Literature review: do rapid response systems reduce the incidence of major adverse events in the deteriorating ward patient?
Article first published online: 28 OCT 2010
© 2010 Blackwell Publishing Ltd
Journal of Clinical Nursing
Volume 19, Issue 23-24, pages 3260–3273, December 2010
How to Cite
Massey, D., Aitken, L. M. and Chaboyer, W. (2010), Literature review: do rapid response systems reduce the incidence of major adverse events in the deteriorating ward patient?. Journal of Clinical Nursing, 19: 3260–3273. doi: 10.1111/j.1365-2702.2010.03394.x
- Issue published online: 17 NOV 2010
- Article first published online: 28 OCT 2010
- Accepted for publication: 1 June 2010
- Critical Care Outreach Teams;
- integrative review;
- Medical Emergency Teams;
- rapid response systems;
- the deteriorating patient
Aims. To conduct a literature review that explores the impact of rapid response systems on reducing major adverse events experienced by deteriorating ward patients.
Background. Patients located on hospitals wards are frequently older, have multiple co-morbidities and are often at risk of life-threatening clinical deterioration. Rapid response systems have been developed and implemented to provide appropriate and timely intervention to these patients.
Design. A comprehensive review of the literature.
Methods. This review used the rapid response systems framework recently developed by experts in the area. Medline, CINAHL, Embase and Cochrane databases were searched from January 1995–June 2009. Sixteen papers were selected that most clearly reflected the research aim. Each paper was critically appraised and systematically assessed. Major themes and findings were identified for each of the studies.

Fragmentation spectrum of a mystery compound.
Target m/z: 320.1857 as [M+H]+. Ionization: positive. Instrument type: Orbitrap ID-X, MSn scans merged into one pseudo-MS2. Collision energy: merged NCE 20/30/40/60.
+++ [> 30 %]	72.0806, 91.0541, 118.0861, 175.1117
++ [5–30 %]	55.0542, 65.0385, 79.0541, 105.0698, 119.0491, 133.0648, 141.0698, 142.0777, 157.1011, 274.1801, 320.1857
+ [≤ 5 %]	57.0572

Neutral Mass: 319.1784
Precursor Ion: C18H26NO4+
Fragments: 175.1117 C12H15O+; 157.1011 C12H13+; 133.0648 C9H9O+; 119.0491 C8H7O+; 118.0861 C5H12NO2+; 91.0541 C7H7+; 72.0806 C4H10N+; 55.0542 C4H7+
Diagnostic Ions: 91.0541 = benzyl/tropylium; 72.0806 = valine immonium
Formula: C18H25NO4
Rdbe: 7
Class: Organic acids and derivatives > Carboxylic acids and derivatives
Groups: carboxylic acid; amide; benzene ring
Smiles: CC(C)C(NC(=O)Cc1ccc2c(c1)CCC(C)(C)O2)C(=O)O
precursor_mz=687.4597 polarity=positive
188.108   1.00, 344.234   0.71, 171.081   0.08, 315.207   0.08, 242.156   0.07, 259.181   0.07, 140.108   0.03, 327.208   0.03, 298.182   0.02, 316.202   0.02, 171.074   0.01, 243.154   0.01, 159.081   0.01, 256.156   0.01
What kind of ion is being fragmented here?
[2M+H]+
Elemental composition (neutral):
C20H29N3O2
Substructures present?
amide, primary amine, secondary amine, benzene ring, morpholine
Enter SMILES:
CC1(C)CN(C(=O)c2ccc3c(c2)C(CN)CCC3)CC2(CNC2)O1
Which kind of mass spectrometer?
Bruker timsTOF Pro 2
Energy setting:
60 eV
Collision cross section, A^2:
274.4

Results. The effectiveness of rapid response systems in reducing major adverse events in deteriorating ward patients remains inconclusive. Six studies demonstrated that the introduction of a rapid response systems positively impacted on patient outcomes, but three studies demonstrated no positive impact on patient outcomes. Nursing staff appear reluctant to use rapid response systems; the rationale for this is unclear. However, the continued underuse and inactivation may be one reason why research findings evaluating rapid response systems have been inconclusive.
Conclusions. The paper illustrates two important gaps in the literature. First, ‘ramp-up’ systems have not been subjected to formal evaluation. Second, rapid response systems are under-activated and underused by nursing staff. There is an urgent need to explore the reasons for this and to identify interventions to improve the activation of these systems in an effort to promote safe and effective care to the deteriorating ward patient.
Relevance to clinical practice. Rapid response systems are multidimensional models. They are relatively new innovations that have important implications for clinical research and implementation policy. This review contributes to the emerging debate on rapid response systems.